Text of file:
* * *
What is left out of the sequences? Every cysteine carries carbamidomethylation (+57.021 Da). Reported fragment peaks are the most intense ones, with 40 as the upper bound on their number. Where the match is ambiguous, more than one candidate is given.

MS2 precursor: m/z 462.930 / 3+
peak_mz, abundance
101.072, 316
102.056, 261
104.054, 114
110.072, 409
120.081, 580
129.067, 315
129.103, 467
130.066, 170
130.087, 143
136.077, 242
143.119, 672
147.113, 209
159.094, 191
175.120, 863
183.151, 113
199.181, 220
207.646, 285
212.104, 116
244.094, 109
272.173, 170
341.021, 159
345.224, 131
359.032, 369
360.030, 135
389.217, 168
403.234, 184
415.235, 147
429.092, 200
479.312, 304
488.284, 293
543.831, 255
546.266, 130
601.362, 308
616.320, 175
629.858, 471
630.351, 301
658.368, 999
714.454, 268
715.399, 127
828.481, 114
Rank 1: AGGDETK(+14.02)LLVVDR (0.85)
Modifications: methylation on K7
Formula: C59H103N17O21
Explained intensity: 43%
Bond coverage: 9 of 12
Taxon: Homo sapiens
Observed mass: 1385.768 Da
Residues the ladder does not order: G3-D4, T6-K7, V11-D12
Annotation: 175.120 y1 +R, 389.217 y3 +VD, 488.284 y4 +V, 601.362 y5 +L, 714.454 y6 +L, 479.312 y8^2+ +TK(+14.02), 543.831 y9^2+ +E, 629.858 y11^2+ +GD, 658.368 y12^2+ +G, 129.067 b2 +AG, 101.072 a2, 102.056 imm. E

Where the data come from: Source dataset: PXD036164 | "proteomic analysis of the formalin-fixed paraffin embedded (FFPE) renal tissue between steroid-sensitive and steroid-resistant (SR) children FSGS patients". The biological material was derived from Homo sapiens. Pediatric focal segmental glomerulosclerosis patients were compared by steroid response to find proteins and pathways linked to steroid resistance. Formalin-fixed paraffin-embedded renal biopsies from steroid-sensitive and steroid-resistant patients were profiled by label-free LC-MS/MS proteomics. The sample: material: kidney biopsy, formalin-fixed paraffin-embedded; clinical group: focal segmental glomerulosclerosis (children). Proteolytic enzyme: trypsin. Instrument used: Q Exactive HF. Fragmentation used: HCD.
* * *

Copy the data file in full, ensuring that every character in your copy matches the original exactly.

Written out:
What is left out of the sequences? Every cysteine carries carbamidomethylation (+57.021 Da). Reported fragment peaks are the most intense ones, with 40 as the upper bound on their number. Where the match is ambiguous, more than one candidate is given.

MS2 precursor: m/z 462.930 / 3+
peak_mz, abundance
101.072, 316
102.056, 261
104.054, 114
110.072, 409
120.081, 580
129.067, 315
129.103, 467
130.066, 170
130.087, 143
136.077, 242
143.119, 672
147.113, 209
159.094, 191
175.120, 863
183.151, 113
199.181, 220
207.646, 285
212.104, 116
244.094, 109
272.173, 170
341.021, 159
345.224, 131
359.032, 369
360.030, 135
389.217, 168
403.234, 184
415.235, 147
429.092, 200
479.312, 304
488.284, 293
543.831, 255
546.266, 130
601.362, 308
616.320, 175
629.858, 471
630.351, 301
658.368, 999
714.454, 268
715.399, 127
828.481, 114
Rank 1: AGGDETK(+14.02)LLVVDR (0.85)
Modifications: methylation on K7
Formula: C59H103N17O21
Explained intensity: 43%
Bond coverage: 9 of 12
Taxon: Homo sapiens
Observed mass: 1385.768 Da
Residues the ladder does not order: G3-D4, T6-K7, V11-D12
Annotation: 175.120 y1 +R, 389.217 y3 +VD, 488.284 y4 +V, 601.362 y5 +L, 714.454 y6 +L, 479.312 y8^2+ +TK(+14.02), 543.831 y9^2+ +E, 629.858 y11^2+ +GD, 658.368 y12^2+ +G, 129.067 b2 +AG, 101.072 a2, 102.056 imm. E

Where the data come from: Source dataset: PXD036164 | "proteomic analysis of the formalin-fixed paraffin embedded (FFPE) renal tissue between steroid-sensitive and steroid-resistant (SR) children FSGS patients". The biological material was derived from Homo sapiens. Pediatric focal segmental glomerulosclerosis patients were compared by steroid response to find proteins and pathways linked to steroid resistance. Formalin-fixed paraffin-embedded renal biopsies from steroid-sensitive and steroid-resistant patients were profiled by label-free LC-MS/MS proteomics. The sample: material: kidney biopsy, formalin-fixed paraffin-embedded; clinical group: focal segmental glomerulosclerosis (children). Proteolytic enzyme: trypsin. Instrument used: Q Exactive HF. Fragmentation used: HCD.